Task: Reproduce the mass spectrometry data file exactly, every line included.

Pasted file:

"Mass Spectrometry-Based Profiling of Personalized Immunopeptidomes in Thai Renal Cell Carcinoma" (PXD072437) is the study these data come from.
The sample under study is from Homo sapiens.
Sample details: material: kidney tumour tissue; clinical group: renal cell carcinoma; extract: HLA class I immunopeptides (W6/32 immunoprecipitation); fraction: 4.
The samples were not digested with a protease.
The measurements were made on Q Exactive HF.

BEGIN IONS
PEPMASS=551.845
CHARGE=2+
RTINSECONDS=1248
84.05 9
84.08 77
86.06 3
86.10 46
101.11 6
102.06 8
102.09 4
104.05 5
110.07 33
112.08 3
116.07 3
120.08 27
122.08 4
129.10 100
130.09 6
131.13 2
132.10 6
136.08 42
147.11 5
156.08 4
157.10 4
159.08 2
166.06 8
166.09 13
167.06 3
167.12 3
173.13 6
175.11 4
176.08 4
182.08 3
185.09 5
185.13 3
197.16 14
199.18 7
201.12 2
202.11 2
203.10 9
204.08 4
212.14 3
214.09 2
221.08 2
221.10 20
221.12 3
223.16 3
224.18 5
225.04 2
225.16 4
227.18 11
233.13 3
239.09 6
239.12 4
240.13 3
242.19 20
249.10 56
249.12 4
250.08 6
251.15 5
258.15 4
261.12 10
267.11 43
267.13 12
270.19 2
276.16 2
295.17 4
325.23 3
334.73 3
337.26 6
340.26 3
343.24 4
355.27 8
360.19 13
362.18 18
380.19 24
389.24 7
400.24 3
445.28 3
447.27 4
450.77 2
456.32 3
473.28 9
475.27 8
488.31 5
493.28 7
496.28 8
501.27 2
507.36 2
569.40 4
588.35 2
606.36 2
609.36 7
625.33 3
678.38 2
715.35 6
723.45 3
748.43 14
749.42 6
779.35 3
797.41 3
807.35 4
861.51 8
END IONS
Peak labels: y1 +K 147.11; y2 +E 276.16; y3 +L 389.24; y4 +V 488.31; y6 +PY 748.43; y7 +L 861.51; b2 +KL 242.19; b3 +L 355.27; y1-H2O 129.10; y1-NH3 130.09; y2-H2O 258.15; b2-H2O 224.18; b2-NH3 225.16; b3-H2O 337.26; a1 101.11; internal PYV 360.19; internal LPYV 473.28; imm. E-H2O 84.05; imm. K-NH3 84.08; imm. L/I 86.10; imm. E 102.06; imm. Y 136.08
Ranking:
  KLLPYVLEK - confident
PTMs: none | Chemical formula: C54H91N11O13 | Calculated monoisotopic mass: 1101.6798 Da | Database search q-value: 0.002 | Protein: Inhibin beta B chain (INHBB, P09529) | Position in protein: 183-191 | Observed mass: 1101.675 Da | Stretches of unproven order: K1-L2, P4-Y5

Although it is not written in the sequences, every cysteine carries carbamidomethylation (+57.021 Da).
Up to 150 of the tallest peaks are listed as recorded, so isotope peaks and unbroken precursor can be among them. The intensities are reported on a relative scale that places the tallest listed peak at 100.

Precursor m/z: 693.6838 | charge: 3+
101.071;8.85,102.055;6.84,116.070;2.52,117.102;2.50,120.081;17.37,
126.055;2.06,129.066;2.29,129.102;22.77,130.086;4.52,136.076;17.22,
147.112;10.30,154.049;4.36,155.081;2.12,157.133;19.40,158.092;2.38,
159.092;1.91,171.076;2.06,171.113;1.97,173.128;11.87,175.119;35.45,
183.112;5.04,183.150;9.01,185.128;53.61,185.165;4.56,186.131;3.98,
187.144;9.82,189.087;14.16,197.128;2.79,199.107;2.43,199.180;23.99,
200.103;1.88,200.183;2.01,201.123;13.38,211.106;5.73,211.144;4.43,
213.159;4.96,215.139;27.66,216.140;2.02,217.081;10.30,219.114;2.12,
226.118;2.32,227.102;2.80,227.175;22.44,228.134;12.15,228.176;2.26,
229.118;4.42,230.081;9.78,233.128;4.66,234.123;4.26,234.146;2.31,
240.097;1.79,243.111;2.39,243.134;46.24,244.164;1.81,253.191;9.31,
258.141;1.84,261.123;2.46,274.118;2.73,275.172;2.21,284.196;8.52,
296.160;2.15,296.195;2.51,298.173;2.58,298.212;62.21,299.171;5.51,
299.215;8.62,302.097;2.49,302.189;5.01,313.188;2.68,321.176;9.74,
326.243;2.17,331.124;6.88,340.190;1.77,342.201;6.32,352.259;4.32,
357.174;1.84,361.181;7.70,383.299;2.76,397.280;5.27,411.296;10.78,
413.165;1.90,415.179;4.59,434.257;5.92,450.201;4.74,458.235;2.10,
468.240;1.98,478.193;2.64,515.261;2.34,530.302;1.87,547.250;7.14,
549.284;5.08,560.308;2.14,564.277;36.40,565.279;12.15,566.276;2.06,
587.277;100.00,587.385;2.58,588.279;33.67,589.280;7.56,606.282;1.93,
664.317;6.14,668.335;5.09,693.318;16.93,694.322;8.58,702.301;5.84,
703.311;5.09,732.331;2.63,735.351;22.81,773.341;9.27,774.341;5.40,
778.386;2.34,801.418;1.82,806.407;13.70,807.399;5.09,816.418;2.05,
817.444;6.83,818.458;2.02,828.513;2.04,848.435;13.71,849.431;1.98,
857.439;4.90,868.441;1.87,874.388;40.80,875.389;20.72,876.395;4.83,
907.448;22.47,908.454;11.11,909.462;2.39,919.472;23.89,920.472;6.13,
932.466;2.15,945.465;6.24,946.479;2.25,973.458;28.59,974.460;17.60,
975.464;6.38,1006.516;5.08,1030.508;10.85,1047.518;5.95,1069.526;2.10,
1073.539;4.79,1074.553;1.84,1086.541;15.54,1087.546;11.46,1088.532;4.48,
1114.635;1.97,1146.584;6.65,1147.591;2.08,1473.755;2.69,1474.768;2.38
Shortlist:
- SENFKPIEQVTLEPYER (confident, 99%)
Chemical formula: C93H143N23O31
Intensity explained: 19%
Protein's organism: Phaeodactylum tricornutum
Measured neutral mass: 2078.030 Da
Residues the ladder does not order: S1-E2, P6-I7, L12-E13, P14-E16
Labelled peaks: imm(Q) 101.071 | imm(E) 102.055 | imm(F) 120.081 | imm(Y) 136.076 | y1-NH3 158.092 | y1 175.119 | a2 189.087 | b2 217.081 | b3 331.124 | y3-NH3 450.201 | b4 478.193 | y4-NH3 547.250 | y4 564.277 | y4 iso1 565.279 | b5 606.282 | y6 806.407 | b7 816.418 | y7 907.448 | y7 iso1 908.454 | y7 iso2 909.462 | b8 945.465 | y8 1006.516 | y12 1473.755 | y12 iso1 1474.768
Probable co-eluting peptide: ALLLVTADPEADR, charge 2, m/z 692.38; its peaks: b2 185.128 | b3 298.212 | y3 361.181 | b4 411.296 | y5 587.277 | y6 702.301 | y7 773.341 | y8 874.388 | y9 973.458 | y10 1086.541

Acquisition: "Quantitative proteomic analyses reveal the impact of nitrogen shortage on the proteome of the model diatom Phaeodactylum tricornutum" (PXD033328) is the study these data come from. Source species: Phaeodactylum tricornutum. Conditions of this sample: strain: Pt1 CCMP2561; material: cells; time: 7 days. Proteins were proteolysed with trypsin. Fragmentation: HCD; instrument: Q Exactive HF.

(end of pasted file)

"Mass Spectrometry-Based Profiling of Personalized Immunopeptidomes in Thai Renal Cell Carcinoma" (PXD072437) is the study these data come from.
The sample under study is from Homo sapiens.
Sample details: material: kidney tumour tissue; clinical group: renal cell carcinoma; extract: HLA class I immunopeptides (W6/32 immunoprecipitation); fraction: 4.
The samples were not digested with a protease.
The measurements were made on Q Exactive HF.

BEGIN IONS
PEPMASS=551.845
CHARGE=2+
RTINSECONDS=1248
84.05 9
84.08 77
86.06 3
86.10 46
101.11 6
102.06 8
102.09 4
104.05 5
110.07 33
112.08 3
116.07 3
120.08 27
122.08 4
129.10 100
130.09 6
131.13 2
132.10 6
136.08 42
147.11 5
156.08 4
157.10 4
159.08 2
166.06 8
166.09 13
167.06 3
167.12 3
173.13 6
175.11 4
176.08 4
182.08 3
185.09 5
185.13 3
197.16 14
199.18 7
201.12 2
202.11 2
203.10 9
204.08 4
212.14 3
214.09 2
221.08 2
221.10 20
221.12 3
223.16 3
224.18 5
225.04 2
225.16 4
227.18 11
233.13 3
239.09 6
239.12 4
240.13 3
242.19 20
249.10 56
249.12 4
250.08 6
251.15 5
258.15 4
261.12 10
267.11 43
267.13 12
270.19 2
276.16 2
295.17 4
325.23 3
334.73 3
337.26 6
340.26 3
343.24 4
355.27 8
360.19 13
362.18 18
380.19 24
389.24 7
400.24 3
445.28 3
447.27 4
450.77 2
456.32 3
473.28 9
475.27 8
488.31 5
493.28 7
496.28 8
501.27 2
507.36 2
569.40 4
588.35 2
606.36 2
609.36 7
625.33 3
678.38 2
715.35 6
723.45 3
748.43 14
749.42 6
779.35 3
797.41 3
807.35 4
861.51 8
END IONS
Peak labels: y1 +K 147.11; y2 +E 276.16; y3 +L 389.24; y4 +V 488.31; y6 +PY 748.43; y7 +L 861.51; b2 +KL 242.19; b3 +L 355.27; y1-H2O 129.10; y1-NH3 130.09; y2-H2O 258.15; b2-H2O 224.18; b2-NH3 225.16; b3-H2O 337.26; a1 101.11; internal PYV 360.19; internal LPYV 473.28; imm. E-H2O 84.05; imm. K-NH3 84.08; imm. L/I 86.10; imm. E 102.06; imm. Y 136.08
Ranking:
  KLLPYVLEK - confident
PTMs: none | Chemical formula: C54H91N11O13 | Calculated monoisotopic mass: 1101.6798 Da | Database search q-value: 0.002 | Protein: Inhibin beta B chain (INHBB, P09529) | Position in protein: 183-191 | Observed mass: 1101.675 Da | Stretches of unproven order: K1-L2, P4-Y5

Although it is not written in the sequences, every cysteine carries carbamidomethylation (+57.021 Da).
Up to 150 of the tallest peaks are listed as recorded, so isotope peaks and unbroken precursor can be among them. The intensities are reported on a relative scale that places the tallest listed peak at 100.

Precursor m/z: 693.6838 | charge: 3+
101.071;8.85,102.055;6.84,116.070;2.52,117.102;2.50,120.081;17.37,
126.055;2.06,129.066;2.29,129.102;22.77,130.086;4.52,136.076;17.22,
147.112;10.30,154.049;4.36,155.081;2.12,157.133;19.40,158.092;2.38,
159.092;1.91,171.076;2.06,171.113;1.97,173.128;11.87,175.119;35.45,
183.112;5.04,183.150;9.01,185.128;53.61,185.165;4.56,186.131;3.98,
187.144;9.82,189.087;14.16,197.128;2.79,199.107;2.43,199.180;23.99,
200.103;1.88,200.183;2.01,201.123;13.38,211.106;5.73,211.144;4.43,
213.159;4.96,215.139;27.66,216.140;2.02,217.081;10.30,219.114;2.12,
226.118;2.32,227.102;2.80,227.175;22.44,228.134;12.15,228.176;2.26,
229.118;4.42,230.081;9.78,233.128;4.66,234.123;4.26,234.146;2.31,
240.097;1.79,243.111;2.39,243.134;46.24,244.164;1.81,253.191;9.31,
258.141;1.84,261.123;2.46,274.118;2.73,275.172;2.21,284.196;8.52,
296.160;2.15,296.195;2.51,298.173;2.58,298.212;62.21,299.171;5.51,
299.215;8.62,302.097;2.49,302.189;5.01,313.188;2.68,321.176;9.74,
326.243;2.17,331.124;6.88,340.190;1.77,342.201;6.32,352.259;4.32,
357.174;1.84,361.181;7.70,383.299;2.76,397.280;5.27,411.296;10.78,
413.165;1.90,415.179;4.59,434.257;5.92,450.201;4.74,458.235;2.10,
468.240;1.98,478.193;2.64,515.261;2.34,530.302;1.87,547.250;7.14,
549.284;5.08,560.308;2.14,564.277;36.40,565.279;12.15,566.276;2.06,
587.277;100.00,587.385;2.58,588.279;33.67,589.280;7.56,606.282;1.93,
664.317;6.14,668.335;5.09,693.318;16.93,694.322;8.58,702.301;5.84,
703.311;5.09,732.331;2.63,735.351;22.81,773.341;9.27,774.341;5.40,
778.386;2.34,801.418;1.82,806.407;13.70,807.399;5.09,816.418;2.05,
817.444;6.83,818.458;2.02,828.513;2.04,848.435;13.71,849.431;1.98,
857.439;4.90,868.441;1.87,874.388;40.80,875.389;20.72,876.395;4.83,
907.448;22.47,908.454;11.11,909.462;2.39,919.472;23.89,920.472;6.13,
932.466;2.15,945.465;6.24,946.479;2.25,973.458;28.59,974.460;17.60,
975.464;6.38,1006.516;5.08,1030.508;10.85,1047.518;5.95,1069.526;2.10,
1073.539;4.79,1074.553;1.84,1086.541;15.54,1087.546;11.46,1088.532;4.48,
1114.635;1.97,1146.584;6.65,1147.591;2.08,1473.755;2.69,1474.768;2.38
Shortlist:
- SENFKPIEQVTLEPYER (confident, 99%)
Chemical formula: C93H143N23O31
Intensity explained: 19%
Protein's organism: Phaeodactylum tricornutum
Measured neutral mass: 2078.030 Da
Residues the ladder does not order: S1-E2, P6-I7, L12-E13, P14-E16
Labelled peaks: imm(Q) 101.071 | imm(E) 102.055 | imm(F) 120.081 | imm(Y) 136.076 | y1-NH3 158.092 | y1 175.119 | a2 189.087 | b2 217.081 | b3 331.124 | y3-NH3 450.201 | b4 478.193 | y4-NH3 547.250 | y4 564.277 | y4 iso1 565.279 | b5 606.282 | y6 806.407 | b7 816.418 | y7 907.448 | y7 iso1 908.454 | y7 iso2 909.462 | b8 945.465 | y8 1006.516 | y12 1473.755 | y12 iso1 1474.768
Probable co-eluting peptide: ALLLVTADPEADR, charge 2, m/z 692.38; its peaks: b2 185.128 | b3 298.212 | y3 361.181 | b4 411.296 | y5 587.277 | y6 702.301 | y7 773.341 | y8 874.388 | y9 973.458 | y10 1086.541

Acquisition: "Quantitative proteomic analyses reveal the impact of nitrogen shortage on the proteome of the model diatom Phaeodactylum tricornutum" (PXD033328) is the study these data come from. Source species: Phaeodactylum tricornutum. Conditions of this sample: strain: Pt1 CCMP2561; material: cells; time: 7 days. Proteins were proteolysed with trypsin. Fragmentation: HCD; instrument: Q Exactive HF.